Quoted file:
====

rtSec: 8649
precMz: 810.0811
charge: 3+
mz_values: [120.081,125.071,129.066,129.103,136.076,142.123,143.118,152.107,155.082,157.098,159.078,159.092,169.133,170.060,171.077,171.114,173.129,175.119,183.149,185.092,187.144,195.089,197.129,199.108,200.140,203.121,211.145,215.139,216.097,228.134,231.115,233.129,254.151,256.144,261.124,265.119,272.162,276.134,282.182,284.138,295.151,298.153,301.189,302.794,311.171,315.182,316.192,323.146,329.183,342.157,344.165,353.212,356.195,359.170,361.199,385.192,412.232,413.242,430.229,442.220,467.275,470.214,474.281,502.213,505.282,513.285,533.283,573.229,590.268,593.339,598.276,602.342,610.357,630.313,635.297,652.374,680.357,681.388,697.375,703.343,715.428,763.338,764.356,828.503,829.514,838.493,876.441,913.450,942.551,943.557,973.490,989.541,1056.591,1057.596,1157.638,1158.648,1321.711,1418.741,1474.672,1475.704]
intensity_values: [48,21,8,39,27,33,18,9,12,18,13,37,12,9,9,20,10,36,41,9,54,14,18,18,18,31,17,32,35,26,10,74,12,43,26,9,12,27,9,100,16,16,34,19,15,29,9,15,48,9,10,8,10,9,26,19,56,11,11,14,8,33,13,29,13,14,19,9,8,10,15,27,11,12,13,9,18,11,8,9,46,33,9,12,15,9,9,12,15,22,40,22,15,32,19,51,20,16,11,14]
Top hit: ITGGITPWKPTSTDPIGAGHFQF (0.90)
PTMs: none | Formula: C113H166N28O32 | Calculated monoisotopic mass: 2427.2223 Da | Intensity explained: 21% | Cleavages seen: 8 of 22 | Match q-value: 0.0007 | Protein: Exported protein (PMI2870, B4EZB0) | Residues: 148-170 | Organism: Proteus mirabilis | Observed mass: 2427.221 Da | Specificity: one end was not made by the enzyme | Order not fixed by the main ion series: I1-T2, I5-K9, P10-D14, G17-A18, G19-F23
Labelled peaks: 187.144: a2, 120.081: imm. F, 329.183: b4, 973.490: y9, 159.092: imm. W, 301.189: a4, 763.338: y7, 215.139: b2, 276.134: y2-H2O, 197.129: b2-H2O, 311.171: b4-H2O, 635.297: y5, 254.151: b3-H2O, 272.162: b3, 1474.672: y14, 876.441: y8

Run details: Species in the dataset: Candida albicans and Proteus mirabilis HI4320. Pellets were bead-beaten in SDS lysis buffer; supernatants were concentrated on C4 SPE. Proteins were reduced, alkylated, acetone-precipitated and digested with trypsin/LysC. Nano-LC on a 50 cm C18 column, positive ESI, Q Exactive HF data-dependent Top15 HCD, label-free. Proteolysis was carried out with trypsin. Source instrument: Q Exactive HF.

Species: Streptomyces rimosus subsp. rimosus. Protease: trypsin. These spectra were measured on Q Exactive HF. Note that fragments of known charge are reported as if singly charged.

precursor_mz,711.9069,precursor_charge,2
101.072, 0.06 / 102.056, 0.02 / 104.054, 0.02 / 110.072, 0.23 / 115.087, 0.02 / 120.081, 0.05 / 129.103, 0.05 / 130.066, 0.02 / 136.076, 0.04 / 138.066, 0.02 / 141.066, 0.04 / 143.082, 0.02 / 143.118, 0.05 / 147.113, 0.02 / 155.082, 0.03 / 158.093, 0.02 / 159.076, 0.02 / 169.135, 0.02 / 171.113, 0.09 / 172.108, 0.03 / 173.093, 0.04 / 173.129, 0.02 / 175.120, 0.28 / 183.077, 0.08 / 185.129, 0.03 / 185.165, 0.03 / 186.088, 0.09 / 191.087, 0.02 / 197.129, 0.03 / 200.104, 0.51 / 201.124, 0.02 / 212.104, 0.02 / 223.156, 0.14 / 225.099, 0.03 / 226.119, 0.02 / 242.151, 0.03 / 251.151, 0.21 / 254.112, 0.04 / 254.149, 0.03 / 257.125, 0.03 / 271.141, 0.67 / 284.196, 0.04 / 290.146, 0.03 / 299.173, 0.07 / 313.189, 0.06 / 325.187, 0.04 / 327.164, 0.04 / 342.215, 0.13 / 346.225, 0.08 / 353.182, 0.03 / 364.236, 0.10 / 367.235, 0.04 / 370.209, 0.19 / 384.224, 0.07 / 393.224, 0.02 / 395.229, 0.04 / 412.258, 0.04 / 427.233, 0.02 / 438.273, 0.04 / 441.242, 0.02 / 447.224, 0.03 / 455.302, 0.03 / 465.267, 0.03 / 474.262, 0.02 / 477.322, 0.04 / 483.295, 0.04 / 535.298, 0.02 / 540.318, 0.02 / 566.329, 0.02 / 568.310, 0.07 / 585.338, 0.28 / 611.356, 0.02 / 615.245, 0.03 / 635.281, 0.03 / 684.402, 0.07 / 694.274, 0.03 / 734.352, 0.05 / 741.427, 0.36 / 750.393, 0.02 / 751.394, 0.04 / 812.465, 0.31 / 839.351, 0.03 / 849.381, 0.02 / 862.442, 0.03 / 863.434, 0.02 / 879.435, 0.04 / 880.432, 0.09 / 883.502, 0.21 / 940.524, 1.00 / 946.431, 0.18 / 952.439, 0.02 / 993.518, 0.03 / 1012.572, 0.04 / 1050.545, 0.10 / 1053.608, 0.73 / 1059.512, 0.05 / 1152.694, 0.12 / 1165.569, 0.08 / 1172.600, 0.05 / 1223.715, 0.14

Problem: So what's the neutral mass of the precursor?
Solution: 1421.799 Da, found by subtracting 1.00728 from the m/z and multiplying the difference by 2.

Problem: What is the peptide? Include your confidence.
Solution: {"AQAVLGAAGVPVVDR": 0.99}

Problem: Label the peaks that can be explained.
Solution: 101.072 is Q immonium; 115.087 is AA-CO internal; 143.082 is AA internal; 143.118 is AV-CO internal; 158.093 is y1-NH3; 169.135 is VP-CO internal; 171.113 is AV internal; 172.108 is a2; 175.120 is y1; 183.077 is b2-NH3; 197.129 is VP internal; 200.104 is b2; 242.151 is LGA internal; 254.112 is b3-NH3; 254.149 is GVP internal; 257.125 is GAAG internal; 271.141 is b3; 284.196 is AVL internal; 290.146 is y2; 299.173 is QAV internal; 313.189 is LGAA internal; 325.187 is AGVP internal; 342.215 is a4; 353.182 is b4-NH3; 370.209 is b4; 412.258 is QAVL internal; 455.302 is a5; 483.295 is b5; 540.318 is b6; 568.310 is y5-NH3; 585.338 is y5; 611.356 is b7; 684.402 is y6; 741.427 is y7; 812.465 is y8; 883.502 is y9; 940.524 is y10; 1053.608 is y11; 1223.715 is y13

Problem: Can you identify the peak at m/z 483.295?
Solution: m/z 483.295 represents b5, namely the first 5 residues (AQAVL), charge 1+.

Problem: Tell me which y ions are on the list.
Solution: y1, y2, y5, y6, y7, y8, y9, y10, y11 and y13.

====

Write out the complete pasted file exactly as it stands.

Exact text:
rtSec: 8649
precMz: 810.0811
charge: 3+
mz_values: [120.081,125.071,129.066,129.103,136.076,142.123,143.118,152.107,155.082,157.098,159.078,159.092,169.133,170.060,171.077,171.114,173.129,175.119,183.149,185.092,187.144,195.089,197.129,199.108,200.140,203.121,211.145,215.139,216.097,228.134,231.115,233.129,254.151,256.144,261.124,265.119,272.162,276.134,282.182,284.138,295.151,298.153,301.189,302.794,311.171,315.182,316.192,323.146,329.183,342.157,344.165,353.212,356.195,359.170,361.199,385.192,412.232,413.242,430.229,442.220,467.275,470.214,474.281,502.213,505.282,513.285,533.283,573.229,590.268,593.339,598.276,602.342,610.357,630.313,635.297,652.374,680.357,681.388,697.375,703.343,715.428,763.338,764.356,828.503,829.514,838.493,876.441,913.450,942.551,943.557,973.490,989.541,1056.591,1057.596,1157.638,1158.648,1321.711,1418.741,1474.672,1475.704]
intensity_values: [48,21,8,39,27,33,18,9,12,18,13,37,12,9,9,20,10,36,41,9,54,14,18,18,18,31,17,32,35,26,10,74,12,43,26,9,12,27,9,100,16,16,34,19,15,29,9,15,48,9,10,8,10,9,26,19,56,11,11,14,8,33,13,29,13,14,19,9,8,10,15,27,11,12,13,9,18,11,8,9,46,33,9,12,15,9,9,12,15,22,40,22,15,32,19,51,20,16,11,14]
Top hit: ITGGITPWKPTSTDPIGAGHFQF (0.90)
PTMs: none | Formula: C113H166N28O32 | Calculated monoisotopic mass: 2427.2223 Da | Intensity explained: 21% | Cleavages seen: 8 of 22 | Match q-value: 0.0007 | Protein: Exported protein (PMI2870, B4EZB0) | Residues: 148-170 | Organism: Proteus mirabilis | Observed mass: 2427.221 Da | Specificity: one end was not made by the enzyme | Order not fixed by the main ion series: I1-T2, I5-K9, P10-D14, G17-A18, G19-F23
Labelled peaks: 187.144: a2, 120.081: imm. F, 329.183: b4, 973.490: y9, 159.092: imm. W, 301.189: a4, 763.338: y7, 215.139: b2, 276.134: y2-H2O, 197.129: b2-H2O, 311.171: b4-H2O, 635.297: y5, 254.151: b3-H2O, 272.162: b3, 1474.672: y14, 876.441: y8

Run details: Species in the dataset: Candida albicans and Proteus mirabilis HI4320. Pellets were bead-beaten in SDS lysis buffer; supernatants were concentrated on C4 SPE. Proteins were reduced, alkylated, acetone-precipitated and digested with trypsin/LysC. Nano-LC on a 50 cm C18 column, positive ESI, Q Exactive HF data-dependent Top15 HCD, label-free. Proteolysis was carried out with trypsin. Source instrument: Q Exactive HF.

Species: Streptomyces rimosus subsp. rimosus. Protease: trypsin. These spectra were measured on Q Exactive HF. Note that fragments of known charge are reported as if singly charged.

precursor_mz,711.9069,precursor_charge,2
101.072, 0.06 / 102.056, 0.02 / 104.054, 0.02 / 110.072, 0.23 / 115.087, 0.02 / 120.081, 0.05 / 129.103, 0.05 / 130.066, 0.02 / 136.076, 0.04 / 138.066, 0.02 / 141.066, 0.04 / 143.082, 0.02 / 143.118, 0.05 / 147.113, 0.02 / 155.082, 0.03 / 158.093, 0.02 / 159.076, 0.02 / 169.135, 0.02 / 171.113, 0.09 / 172.108, 0.03 / 173.093, 0.04 / 173.129, 0.02 / 175.120, 0.28 / 183.077, 0.08 / 185.129, 0.03 / 185.165, 0.03 / 186.088, 0.09 / 191.087, 0.02 / 197.129, 0.03 / 200.104, 0.51 / 201.124, 0.02 / 212.104, 0.02 / 223.156, 0.14 / 225.099, 0.03 / 226.119, 0.02 / 242.151, 0.03 / 251.151, 0.21 / 254.112, 0.04 / 254.149, 0.03 / 257.125, 0.03 / 271.141, 0.67 / 284.196, 0.04 / 290.146, 0.03 / 299.173, 0.07 / 313.189, 0.06 / 325.187, 0.04 / 327.164, 0.04 / 342.215, 0.13 / 346.225, 0.08 / 353.182, 0.03 / 364.236, 0.10 / 367.235, 0.04 / 370.209, 0.19 / 384.224, 0.07 / 393.224, 0.02 / 395.229, 0.04 / 412.258, 0.04 / 427.233, 0.02 / 438.273, 0.04 / 441.242, 0.02 / 447.224, 0.03 / 455.302, 0.03 / 465.267, 0.03 / 474.262, 0.02 / 477.322, 0.04 / 483.295, 0.04 / 535.298, 0.02 / 540.318, 0.02 / 566.329, 0.02 / 568.310, 0.07 / 585.338, 0.28 / 611.356, 0.02 / 615.245, 0.03 / 635.281, 0.03 / 684.402, 0.07 / 694.274, 0.03 / 734.352, 0.05 / 741.427, 0.36 / 750.393, 0.02 / 751.394, 0.04 / 812.465, 0.31 / 839.351, 0.03 / 849.381, 0.02 / 862.442, 0.03 / 863.434, 0.02 / 879.435, 0.04 / 880.432, 0.09 / 883.502, 0.21 / 940.524, 1.00 / 946.431, 0.18 / 952.439, 0.02 / 993.518, 0.03 / 1012.572, 0.04 / 1050.545, 0.10 / 1053.608, 0.73 / 1059.512, 0.05 / 1152.694, 0.12 / 1165.569, 0.08 / 1172.600, 0.05 / 1223.715, 0.14

Problem: So what's the neutral mass of the precursor?
Solution: 1421.799 Da, found by subtracting 1.00728 from the m/z and multiplying the difference by 2.

Problem: What is the peptide? Include your confidence.
Solution: {"AQAVLGAAGVPVVDR": 0.99}

Problem: Label the peaks that can be explained.
Solution: 101.072 is Q immonium; 115.087 is AA-CO internal; 143.082 is AA internal; 143.118 is AV-CO internal; 158.093 is y1-NH3; 169.135 is VP-CO internal; 171.113 is AV internal; 172.108 is a2; 175.120 is y1; 183.077 is b2-NH3; 197.129 is VP internal; 200.104 is b2; 242.151 is LGA internal; 254.112 is b3-NH3; 254.149 is GVP internal; 257.125 is GAAG internal; 271.141 is b3; 284.196 is AVL internal; 290.146 is y2; 299.173 is QAV internal; 313.189 is LGAA internal; 325.187 is AGVP internal; 342.215 is a4; 353.182 is b4-NH3; 370.209 is b4; 412.258 is QAVL internal; 455.302 is a5; 483.295 is b5; 540.318 is b6; 568.310 is y5-NH3; 585.338 is y5; 611.356 is b7; 684.402 is y6; 741.427 is y7; 812.465 is y8; 883.502 is y9; 940.524 is y10; 1053.608 is y11; 1223.715 is y13

Problem: Can you identify the peak at m/z 483.295?
Solution: m/z 483.295 represents b5, namely the first 5 residues (AQAVL), charge 1+.

Problem: Tell me which y ions are on the list.
Solution: y1, y2, y5, y6, y7, y8, y9, y10, y11 and y13.